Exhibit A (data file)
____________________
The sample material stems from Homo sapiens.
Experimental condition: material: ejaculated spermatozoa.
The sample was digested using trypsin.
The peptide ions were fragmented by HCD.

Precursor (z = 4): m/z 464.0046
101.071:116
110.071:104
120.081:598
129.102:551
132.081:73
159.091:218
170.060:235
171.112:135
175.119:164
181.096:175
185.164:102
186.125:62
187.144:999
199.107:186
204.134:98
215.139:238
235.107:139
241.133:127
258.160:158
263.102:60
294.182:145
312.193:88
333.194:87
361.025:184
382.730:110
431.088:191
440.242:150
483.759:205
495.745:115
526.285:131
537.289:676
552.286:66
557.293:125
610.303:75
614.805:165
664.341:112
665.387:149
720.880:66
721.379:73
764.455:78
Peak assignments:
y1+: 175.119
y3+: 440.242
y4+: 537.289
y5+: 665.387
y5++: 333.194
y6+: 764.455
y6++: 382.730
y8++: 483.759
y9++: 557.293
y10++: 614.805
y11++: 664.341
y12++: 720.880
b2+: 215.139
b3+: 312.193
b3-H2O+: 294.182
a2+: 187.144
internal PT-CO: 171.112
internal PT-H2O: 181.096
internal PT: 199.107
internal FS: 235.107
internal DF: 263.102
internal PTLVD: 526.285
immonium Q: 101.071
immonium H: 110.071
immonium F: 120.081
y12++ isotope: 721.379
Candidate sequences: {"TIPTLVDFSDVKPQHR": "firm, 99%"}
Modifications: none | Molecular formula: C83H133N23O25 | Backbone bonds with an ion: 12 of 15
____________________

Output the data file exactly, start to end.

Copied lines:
The sample material stems from Homo sapiens.
Experimental condition: material: ejaculated spermatozoa.
The sample was digested using trypsin.
The peptide ions were fragmented by HCD.

Precursor (z = 4): m/z 464.0046
101.071:116
110.071:104
120.081:598
129.102:551
132.081:73
159.091:218
170.060:235
171.112:135
175.119:164
181.096:175
185.164:102
186.125:62
187.144:999
199.107:186
204.134:98
215.139:238
235.107:139
241.133:127
258.160:158
263.102:60
294.182:145
312.193:88
333.194:87
361.025:184
382.730:110
431.088:191
440.242:150
483.759:205
495.745:115
526.285:131
537.289:676
552.286:66
557.293:125
610.303:75
614.805:165
664.341:112
665.387:149
720.880:66
721.379:73
764.455:78
Peak assignments:
y1+: 175.119
y3+: 440.242
y4+: 537.289
y5+: 665.387
y5++: 333.194
y6+: 764.455
y6++: 382.730
y8++: 483.759
y9++: 557.293
y10++: 614.805
y11++: 664.341
y12++: 720.880
b2+: 215.139
b3+: 312.193
b3-H2O+: 294.182
a2+: 187.144
internal PT-CO: 171.112
internal PT-H2O: 181.096
internal PT: 199.107
internal FS: 235.107
internal DF: 263.102
internal PTLVD: 526.285
immonium Q: 101.071
immonium H: 110.071
immonium F: 120.081
y12++ isotope: 721.379
Candidate sequences: {"TIPTLVDFSDVKPQHR": "firm, 99%"}
Modifications: none | Molecular formula: C83H133N23O25 | Backbone bonds with an ion: 12 of 15